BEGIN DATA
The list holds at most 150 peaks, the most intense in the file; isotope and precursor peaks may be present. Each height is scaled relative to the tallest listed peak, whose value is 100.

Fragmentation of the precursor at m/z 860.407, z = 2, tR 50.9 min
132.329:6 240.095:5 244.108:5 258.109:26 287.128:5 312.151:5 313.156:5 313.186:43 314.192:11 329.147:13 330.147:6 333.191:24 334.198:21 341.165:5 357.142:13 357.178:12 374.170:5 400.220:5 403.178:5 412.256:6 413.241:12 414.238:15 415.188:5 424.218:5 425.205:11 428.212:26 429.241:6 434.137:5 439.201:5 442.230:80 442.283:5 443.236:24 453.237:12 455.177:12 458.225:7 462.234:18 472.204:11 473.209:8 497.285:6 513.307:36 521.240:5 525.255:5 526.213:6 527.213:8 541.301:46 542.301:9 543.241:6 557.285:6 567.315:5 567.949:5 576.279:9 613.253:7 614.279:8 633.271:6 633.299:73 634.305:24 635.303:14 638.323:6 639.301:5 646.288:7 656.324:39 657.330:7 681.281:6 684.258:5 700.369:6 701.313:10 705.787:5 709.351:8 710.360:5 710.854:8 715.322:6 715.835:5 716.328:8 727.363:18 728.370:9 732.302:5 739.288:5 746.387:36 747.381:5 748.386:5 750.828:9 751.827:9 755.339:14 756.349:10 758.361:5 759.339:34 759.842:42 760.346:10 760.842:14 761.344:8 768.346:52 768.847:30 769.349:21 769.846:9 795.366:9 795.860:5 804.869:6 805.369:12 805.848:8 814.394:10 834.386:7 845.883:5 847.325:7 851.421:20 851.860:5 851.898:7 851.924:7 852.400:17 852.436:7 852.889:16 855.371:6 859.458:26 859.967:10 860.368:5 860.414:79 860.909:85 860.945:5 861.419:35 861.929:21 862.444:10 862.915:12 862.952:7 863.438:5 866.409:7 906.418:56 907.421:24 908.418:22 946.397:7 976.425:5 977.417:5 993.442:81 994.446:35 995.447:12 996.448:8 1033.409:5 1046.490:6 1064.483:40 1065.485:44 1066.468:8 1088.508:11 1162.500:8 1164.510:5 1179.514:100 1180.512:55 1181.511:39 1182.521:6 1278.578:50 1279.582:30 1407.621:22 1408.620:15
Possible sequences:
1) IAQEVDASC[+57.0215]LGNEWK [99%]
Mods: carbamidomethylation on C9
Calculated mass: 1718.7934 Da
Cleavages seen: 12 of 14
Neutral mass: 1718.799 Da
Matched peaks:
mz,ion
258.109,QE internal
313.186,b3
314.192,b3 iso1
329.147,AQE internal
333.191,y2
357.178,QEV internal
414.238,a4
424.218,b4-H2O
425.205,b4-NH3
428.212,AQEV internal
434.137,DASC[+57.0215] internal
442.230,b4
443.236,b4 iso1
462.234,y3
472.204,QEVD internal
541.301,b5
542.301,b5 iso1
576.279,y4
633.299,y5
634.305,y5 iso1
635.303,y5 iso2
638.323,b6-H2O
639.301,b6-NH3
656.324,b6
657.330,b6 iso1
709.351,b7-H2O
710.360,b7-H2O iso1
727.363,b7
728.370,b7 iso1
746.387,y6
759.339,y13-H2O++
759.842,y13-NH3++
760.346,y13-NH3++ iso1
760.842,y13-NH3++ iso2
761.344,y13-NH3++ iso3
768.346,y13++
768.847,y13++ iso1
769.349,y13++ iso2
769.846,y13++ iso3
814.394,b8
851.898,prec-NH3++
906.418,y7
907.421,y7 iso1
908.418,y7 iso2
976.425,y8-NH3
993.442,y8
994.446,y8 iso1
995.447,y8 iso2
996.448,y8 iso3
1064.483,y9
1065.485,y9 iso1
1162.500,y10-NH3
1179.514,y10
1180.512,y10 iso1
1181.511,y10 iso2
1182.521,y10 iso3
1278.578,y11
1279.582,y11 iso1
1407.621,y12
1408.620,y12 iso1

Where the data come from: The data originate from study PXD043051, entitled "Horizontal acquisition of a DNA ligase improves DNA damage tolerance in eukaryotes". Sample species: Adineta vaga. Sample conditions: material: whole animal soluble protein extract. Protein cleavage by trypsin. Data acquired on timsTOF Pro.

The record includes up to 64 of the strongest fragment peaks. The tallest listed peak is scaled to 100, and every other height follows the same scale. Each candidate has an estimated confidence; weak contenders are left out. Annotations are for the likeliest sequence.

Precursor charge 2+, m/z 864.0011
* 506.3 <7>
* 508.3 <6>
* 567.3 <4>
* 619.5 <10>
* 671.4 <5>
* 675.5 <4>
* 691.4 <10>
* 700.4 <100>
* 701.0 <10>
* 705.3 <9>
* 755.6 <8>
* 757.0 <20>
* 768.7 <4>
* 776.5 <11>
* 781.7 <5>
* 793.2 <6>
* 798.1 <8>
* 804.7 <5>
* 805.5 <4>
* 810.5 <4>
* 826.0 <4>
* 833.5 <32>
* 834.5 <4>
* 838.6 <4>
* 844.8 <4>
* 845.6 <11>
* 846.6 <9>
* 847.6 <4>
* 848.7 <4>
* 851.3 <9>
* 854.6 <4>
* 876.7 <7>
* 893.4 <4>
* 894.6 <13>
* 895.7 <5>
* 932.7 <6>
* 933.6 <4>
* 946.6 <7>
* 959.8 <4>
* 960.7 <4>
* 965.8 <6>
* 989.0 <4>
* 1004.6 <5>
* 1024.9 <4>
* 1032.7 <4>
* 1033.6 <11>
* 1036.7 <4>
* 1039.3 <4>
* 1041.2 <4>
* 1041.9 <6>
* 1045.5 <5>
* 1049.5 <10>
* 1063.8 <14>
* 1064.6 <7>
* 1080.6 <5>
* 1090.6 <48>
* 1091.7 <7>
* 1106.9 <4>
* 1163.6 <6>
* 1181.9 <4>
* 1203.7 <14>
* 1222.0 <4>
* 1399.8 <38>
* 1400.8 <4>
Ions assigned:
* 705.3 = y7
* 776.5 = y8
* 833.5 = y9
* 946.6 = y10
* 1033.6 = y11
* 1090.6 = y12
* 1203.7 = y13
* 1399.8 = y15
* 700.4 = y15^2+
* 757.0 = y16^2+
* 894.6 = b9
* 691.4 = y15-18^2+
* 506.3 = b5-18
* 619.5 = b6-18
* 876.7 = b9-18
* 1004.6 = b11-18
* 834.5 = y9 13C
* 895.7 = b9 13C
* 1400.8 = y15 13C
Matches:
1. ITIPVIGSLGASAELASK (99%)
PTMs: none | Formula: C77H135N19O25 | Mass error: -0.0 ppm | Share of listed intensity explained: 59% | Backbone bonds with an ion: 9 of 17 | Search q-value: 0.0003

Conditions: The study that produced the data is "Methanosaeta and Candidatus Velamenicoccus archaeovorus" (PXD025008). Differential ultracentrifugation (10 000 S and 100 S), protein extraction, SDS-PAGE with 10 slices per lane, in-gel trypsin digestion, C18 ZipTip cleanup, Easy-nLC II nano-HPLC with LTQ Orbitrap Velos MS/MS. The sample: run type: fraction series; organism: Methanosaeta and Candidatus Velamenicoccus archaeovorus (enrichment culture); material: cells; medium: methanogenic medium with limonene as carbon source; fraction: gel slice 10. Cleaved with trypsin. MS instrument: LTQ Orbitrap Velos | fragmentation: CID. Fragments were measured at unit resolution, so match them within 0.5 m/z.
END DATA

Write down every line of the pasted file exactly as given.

The list holds at most 150 peaks, the most intense in the file; isotope and precursor peaks may be present. Each height is scaled relative to the tallest listed peak, whose value is 100.

Fragmentation of the precursor at m/z 860.407, z = 2, tR 50.9 min
132.329:6 240.095:5 244.108:5 258.109:26 287.128:5 312.151:5 313.156:5 313.186:43 314.192:11 329.147:13 330.147:6 333.191:24 334.198:21 341.165:5 357.142:13 357.178:12 374.170:5 400.220:5 403.178:5 412.256:6 413.241:12 414.238:15 415.188:5 424.218:5 425.205:11 428.212:26 429.241:6 434.137:5 439.201:5 442.230:80 442.283:5 443.236:24 453.237:12 455.177:12 458.225:7 462.234:18 472.204:11 473.209:8 497.285:6 513.307:36 521.240:5 525.255:5 526.213:6 527.213:8 541.301:46 542.301:9 543.241:6 557.285:6 567.315:5 567.949:5 576.279:9 613.253:7 614.279:8 633.271:6 633.299:73 634.305:24 635.303:14 638.323:6 639.301:5 646.288:7 656.324:39 657.330:7 681.281:6 684.258:5 700.369:6 701.313:10 705.787:5 709.351:8 710.360:5 710.854:8 715.322:6 715.835:5 716.328:8 727.363:18 728.370:9 732.302:5 739.288:5 746.387:36 747.381:5 748.386:5 750.828:9 751.827:9 755.339:14 756.349:10 758.361:5 759.339:34 759.842:42 760.346:10 760.842:14 761.344:8 768.346:52 768.847:30 769.349:21 769.846:9 795.366:9 795.860:5 804.869:6 805.369:12 805.848:8 814.394:10 834.386:7 845.883:5 847.325:7 851.421:20 851.860:5 851.898:7 851.924:7 852.400:17 852.436:7 852.889:16 855.371:6 859.458:26 859.967:10 860.368:5 860.414:79 860.909:85 860.945:5 861.419:35 861.929:21 862.444:10 862.915:12 862.952:7 863.438:5 866.409:7 906.418:56 907.421:24 908.418:22 946.397:7 976.425:5 977.417:5 993.442:81 994.446:35 995.447:12 996.448:8 1033.409:5 1046.490:6 1064.483:40 1065.485:44 1066.468:8 1088.508:11 1162.500:8 1164.510:5 1179.514:100 1180.512:55 1181.511:39 1182.521:6 1278.578:50 1279.582:30 1407.621:22 1408.620:15
Possible sequences:
1) IAQEVDASC[+57.0215]LGNEWK [99%]
Mods: carbamidomethylation on C9
Calculated mass: 1718.7934 Da
Cleavages seen: 12 of 14
Neutral mass: 1718.799 Da
Matched peaks:
mz,ion
258.109,QE internal
313.186,b3
314.192,b3 iso1
329.147,AQE internal
333.191,y2
357.178,QEV internal
414.238,a4
424.218,b4-H2O
425.205,b4-NH3
428.212,AQEV internal
434.137,DASC[+57.0215] internal
442.230,b4
443.236,b4 iso1
462.234,y3
472.204,QEVD internal
541.301,b5
542.301,b5 iso1
576.279,y4
633.299,y5
634.305,y5 iso1
635.303,y5 iso2
638.323,b6-H2O
639.301,b6-NH3
656.324,b6
657.330,b6 iso1
709.351,b7-H2O
710.360,b7-H2O iso1
727.363,b7
728.370,b7 iso1
746.387,y6
759.339,y13-H2O++
759.842,y13-NH3++
760.346,y13-NH3++ iso1
760.842,y13-NH3++ iso2
761.344,y13-NH3++ iso3
768.346,y13++
768.847,y13++ iso1
769.349,y13++ iso2
769.846,y13++ iso3
814.394,b8
851.898,prec-NH3++
906.418,y7
907.421,y7 iso1
908.418,y7 iso2
976.425,y8-NH3
993.442,y8
994.446,y8 iso1
995.447,y8 iso2
996.448,y8 iso3
1064.483,y9
1065.485,y9 iso1
1162.500,y10-NH3
1179.514,y10
1180.512,y10 iso1
1181.511,y10 iso2
1182.521,y10 iso3
1278.578,y11
1279.582,y11 iso1
1407.621,y12
1408.620,y12 iso1

Where the data come from: The data originate from study PXD043051, entitled "Horizontal acquisition of a DNA ligase improves DNA damage tolerance in eukaryotes". Sample species: Adineta vaga. Sample conditions: material: whole animal soluble protein extract. Protein cleavage by trypsin. Data acquired on timsTOF Pro.

The record includes up to 64 of the strongest fragment peaks. The tallest listed peak is scaled to 100, and every other height follows the same scale. Each candidate has an estimated confidence; weak contenders are left out. Annotations are for the likeliest sequence.

Precursor charge 2+, m/z 864.0011
* 506.3 <7>
* 508.3 <6>
* 567.3 <4>
* 619.5 <10>
* 671.4 <5>
* 675.5 <4>
* 691.4 <10>
* 700.4 <100>
* 701.0 <10>
* 705.3 <9>
* 755.6 <8>
* 757.0 <20>
* 768.7 <4>
* 776.5 <11>
* 781.7 <5>
* 793.2 <6>
* 798.1 <8>
* 804.7 <5>
* 805.5 <4>
* 810.5 <4>
* 826.0 <4>
* 833.5 <32>
* 834.5 <4>
* 838.6 <4>
* 844.8 <4>
* 845.6 <11>
* 846.6 <9>
* 847.6 <4>
* 848.7 <4>
* 851.3 <9>
* 854.6 <4>
* 876.7 <7>
* 893.4 <4>
* 894.6 <13>
* 895.7 <5>
* 932.7 <6>
* 933.6 <4>
* 946.6 <7>
* 959.8 <4>
* 960.7 <4>
* 965.8 <6>
* 989.0 <4>
* 1004.6 <5>
* 1024.9 <4>
* 1032.7 <4>
* 1033.6 <11>
* 1036.7 <4>
* 1039.3 <4>
* 1041.2 <4>
* 1041.9 <6>
* 1045.5 <5>
* 1049.5 <10>
* 1063.8 <14>
* 1064.6 <7>
* 1080.6 <5>
* 1090.6 <48>
* 1091.7 <7>
* 1106.9 <4>
* 1163.6 <6>
* 1181.9 <4>
* 1203.7 <14>
* 1222.0 <4>
* 1399.8 <38>
* 1400.8 <4>
Ions assigned:
* 705.3 = y7
* 776.5 = y8
* 833.5 = y9
* 946.6 = y10
* 1033.6 = y11
* 1090.6 = y12
* 1203.7 = y13
* 1399.8 = y15
* 700.4 = y15^2+
* 757.0 = y16^2+
* 894.6 = b9
* 691.4 = y15-18^2+
* 506.3 = b5-18
* 619.5 = b6-18
* 876.7 = b9-18
* 1004.6 = b11-18
* 834.5 = y9 13C
* 895.7 = b9 13C
* 1400.8 = y15 13C
Matches:
1. ITIPVIGSLGASAELASK (99%)
PTMs: none | Formula: C77H135N19O25 | Mass error: -0.0 ppm | Share of listed intensity explained: 59% | Backbone bonds with an ion: 9 of 17 | Search q-value: 0.0003

Conditions: The study that produced the data is "Methanosaeta and Candidatus Velamenicoccus archaeovorus" (PXD025008). Differential ultracentrifugation (10 000 S and 100 S), protein extraction, SDS-PAGE with 10 slices per lane, in-gel trypsin digestion, C18 ZipTip cleanup, Easy-nLC II nano-HPLC with LTQ Orbitrap Velos MS/MS. The sample: run type: fraction series; organism: Methanosaeta and Candidatus Velamenicoccus archaeovorus (enrichment culture); material: cells; medium: methanogenic medium with limonene as carbon source; fraction: gel slice 10. Cleaved with trypsin. MS instrument: LTQ Orbitrap Velos | fragmentation: CID. Fragments were measured at unit resolution, so match them within 0.5 m/z.